The main problem with this film is that all of the actual engaging action with the human resurrections starts much too late in the run time. It also feels a bit disjointed all along the way. The film is an odd sort of rumination on the various ways people deal with death, both in concept and in reality, but too often these ideas are introduced in tangents that don’t get explored in a satisfying way. For example, there is a maid character who commits suicide, believing she has cancer and not wanting to live through that, and she’s barely mentioned again after her death. There’s also some crazy stuff with a sister Rachel had who died of meningitis as a teen, shown in flashback scenes that are over-the-top grotesque. The way this affects Rachel’s attitude toward talking about death is almost interesting, but stops short of really getting there as the film bounces from scene to scene, trying to cram a 400-page book’s worth of plotlines into 100 minutes.

I did really enjoy much of the acting here, especially from Dale Midkiff. The exception is the character of Ellie, who is unbearably annoying in that child-actor way. I was also pretty impressed by the way the scenes with the murderous Gage were put together. Understandably, much of the action is implied off-screen, and I really wouldn’t have wanted it to be more blatant. But Lambert does manage to convey the disturbing impression of a bloodthirsty toddler on a rampage, without anything getting either too uncomfortable or too comical. I imagine it must’ve been a difficult balance to strike.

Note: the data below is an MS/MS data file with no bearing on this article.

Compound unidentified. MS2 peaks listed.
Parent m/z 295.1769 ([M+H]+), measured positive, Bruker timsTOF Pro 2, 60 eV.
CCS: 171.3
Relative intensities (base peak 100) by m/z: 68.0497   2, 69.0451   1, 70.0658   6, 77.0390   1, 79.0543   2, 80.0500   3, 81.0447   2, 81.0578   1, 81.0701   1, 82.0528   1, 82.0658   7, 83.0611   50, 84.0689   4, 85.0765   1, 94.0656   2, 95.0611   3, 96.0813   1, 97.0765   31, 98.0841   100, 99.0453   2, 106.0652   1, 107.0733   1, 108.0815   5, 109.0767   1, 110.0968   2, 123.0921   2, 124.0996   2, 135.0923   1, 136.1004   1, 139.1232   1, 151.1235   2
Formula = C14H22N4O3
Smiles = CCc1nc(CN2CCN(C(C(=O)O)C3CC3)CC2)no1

All in all, I’m glad I finally watched the film, but it’s not one I anticipate revisiting often. The word lately is that a remake is in the works for next year, and I would be interested in seeing another take on this story.

I’d also be interested in seeing an actual film about zombie animals. Recommendations, anyone?


Brandi is one of those people who worries about kids these days not appreciating black and white films. She also admires great moments of subtlety, since she has no idea how to be subtle herself.